(Sec. 216) Amends the Indian Child Welfare Act of 1978 to require Indian tribes to give full faith and credit to child support orders of other Indian tribes, to the extent such entities already give full faith and credit to the acts, records, and proceedings of the other entity.
(Sec. 217) Amends SSA title IV part D to set forth specific measures designed to secure child support services in underserved areas and combat domestic violence.
Title III: Parentage - (Sec. 301) Amends SSA title IV part D to: (1) require States to provide for hospital-based paternity outreach programs and adopt various specified procedures for voluntary paternity acknowledgment; and (2) provide for 90 percent Federal matching for such programs.
Expresses the sense of the Congress that, in a proceeding to establish paternity, once paternity is alleged, the burden of proof should shift to the alleged father.
Title IV: Enforcement - (Secs. 401 through 403, 405 through 411, 413 through 417, 420, and 424 through 426) Amends SSA title IV part D to: (1) (Sec. 401) require States to mandate that any individual or entity engaged in commerce, as a condition of doing business in that State, comply with wage withholding orders issued by any State court or administrative agency, and keep records of wages withheld for child support; (2) (Sec. 402) specify the priority for applying amounts withheld from income for child support and child health insurance; (3) (Sec. 403) subject to withholding for child support income from workers' compensation and other specified Federal sources; (4) (Sec. 405) prohibit State court application of the election of remedies doctrine to prevent collection of child support; (5) (Secs. 406-407) deny State occupational, professional, and business licenses, and driver's licenses and vehicle registrations to delinquent noncustodial parents; (6) (Secs. 408-410) authorize liens on vehicle titles, seizure of bank accounts, and holds on lottery winnings, settlements, payouts, bequests, and proceeds from the sale of forfeited property to satisfy child support arrearages; (7) (Sec. 411) require States to make a rebuttable presumption that any transfer of property by an individual who owes a child support arrearage is made with the intent to avoid payment of the arrearage; (8) (Sec. 412) revise the mechanism for collection of past-due child support from Federal tax refunds to cover additional children; (9) (Sec. 414) authorize attachment of retirement plan interests without a separate court order to satisfy child support arrearages; (9) (Sec. 415) mandate reporting monthly child support obligations to credit bureaus; (10) (Sec. 416) permit enforcement of any child support order until the child is at least 30; (11) (Sec. 417) require interest on all child support judgments; (12) (Sec. 420) require States to adopt the Uniform Interstate Family Support Act adopted by the National Conference of Commissioners on Uniform Laws in August 1992; (13) (Sec. 424) allow State courts to order the assignment of life insurance benefits and interests in jointly held property to satisfy child support arrearages; and (14) (Sec. 426) require States to treat international child support cases in the same manner as interstate child support cases.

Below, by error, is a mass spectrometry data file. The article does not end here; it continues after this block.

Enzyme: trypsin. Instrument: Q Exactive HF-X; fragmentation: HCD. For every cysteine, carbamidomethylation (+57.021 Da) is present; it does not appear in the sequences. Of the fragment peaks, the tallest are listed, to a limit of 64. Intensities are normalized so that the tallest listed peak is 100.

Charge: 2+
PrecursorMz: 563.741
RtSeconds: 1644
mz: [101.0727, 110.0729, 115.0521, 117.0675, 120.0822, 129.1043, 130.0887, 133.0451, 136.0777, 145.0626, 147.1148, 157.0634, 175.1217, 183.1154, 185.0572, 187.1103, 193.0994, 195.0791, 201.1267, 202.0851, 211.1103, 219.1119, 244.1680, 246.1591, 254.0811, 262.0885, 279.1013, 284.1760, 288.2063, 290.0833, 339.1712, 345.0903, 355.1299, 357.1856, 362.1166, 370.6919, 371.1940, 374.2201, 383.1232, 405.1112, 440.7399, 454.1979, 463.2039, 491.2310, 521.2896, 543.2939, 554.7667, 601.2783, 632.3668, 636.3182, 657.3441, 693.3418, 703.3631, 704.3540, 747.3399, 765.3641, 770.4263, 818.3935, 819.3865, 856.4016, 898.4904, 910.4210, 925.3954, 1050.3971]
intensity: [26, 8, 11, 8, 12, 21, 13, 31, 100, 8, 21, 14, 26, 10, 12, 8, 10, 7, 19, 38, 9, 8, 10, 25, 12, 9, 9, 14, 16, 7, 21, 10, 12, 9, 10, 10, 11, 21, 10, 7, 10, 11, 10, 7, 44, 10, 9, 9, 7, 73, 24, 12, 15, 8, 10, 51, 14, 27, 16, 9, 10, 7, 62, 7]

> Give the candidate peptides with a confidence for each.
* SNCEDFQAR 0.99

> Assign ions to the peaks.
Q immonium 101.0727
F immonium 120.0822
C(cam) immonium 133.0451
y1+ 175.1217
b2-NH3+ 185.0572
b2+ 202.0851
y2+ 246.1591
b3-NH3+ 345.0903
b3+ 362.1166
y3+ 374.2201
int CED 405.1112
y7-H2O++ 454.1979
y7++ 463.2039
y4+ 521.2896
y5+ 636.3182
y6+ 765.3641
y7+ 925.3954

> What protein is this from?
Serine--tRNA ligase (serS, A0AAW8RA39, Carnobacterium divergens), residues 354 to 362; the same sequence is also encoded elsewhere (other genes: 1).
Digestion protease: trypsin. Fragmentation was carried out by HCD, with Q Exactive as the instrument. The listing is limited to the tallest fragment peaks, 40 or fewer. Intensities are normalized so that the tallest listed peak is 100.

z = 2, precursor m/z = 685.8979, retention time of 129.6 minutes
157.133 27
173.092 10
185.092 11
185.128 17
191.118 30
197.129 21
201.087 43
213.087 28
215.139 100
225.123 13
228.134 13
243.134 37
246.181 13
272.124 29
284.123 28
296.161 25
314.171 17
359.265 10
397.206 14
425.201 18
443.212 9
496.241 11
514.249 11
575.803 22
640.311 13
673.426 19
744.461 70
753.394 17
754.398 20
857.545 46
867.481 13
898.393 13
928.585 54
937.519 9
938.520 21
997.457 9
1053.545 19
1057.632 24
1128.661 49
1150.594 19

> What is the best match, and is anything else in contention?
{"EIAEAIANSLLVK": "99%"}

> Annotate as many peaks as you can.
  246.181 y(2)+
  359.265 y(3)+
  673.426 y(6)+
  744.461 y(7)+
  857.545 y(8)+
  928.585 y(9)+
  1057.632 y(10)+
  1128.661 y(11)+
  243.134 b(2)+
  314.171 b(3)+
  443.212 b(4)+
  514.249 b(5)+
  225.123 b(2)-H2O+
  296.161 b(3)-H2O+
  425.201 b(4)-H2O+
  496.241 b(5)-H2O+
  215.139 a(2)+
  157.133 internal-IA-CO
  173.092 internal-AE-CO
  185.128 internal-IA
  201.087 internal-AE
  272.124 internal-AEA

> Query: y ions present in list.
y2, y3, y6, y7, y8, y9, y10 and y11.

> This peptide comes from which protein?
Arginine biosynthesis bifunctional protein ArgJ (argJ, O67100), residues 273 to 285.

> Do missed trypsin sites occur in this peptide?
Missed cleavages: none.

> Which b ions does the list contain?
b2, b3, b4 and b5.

(Sec. 404) Amends CCPA with respect to State laws and garnishments for securing child support.
Gives Federal debts a lower priority than child support debts when the obligor's disposable income cannot satisfy both debts through withholding.
Prohibts employers from discharging any employee whose earnings are subject to garnishment for additional indebtedness arising from a child support order.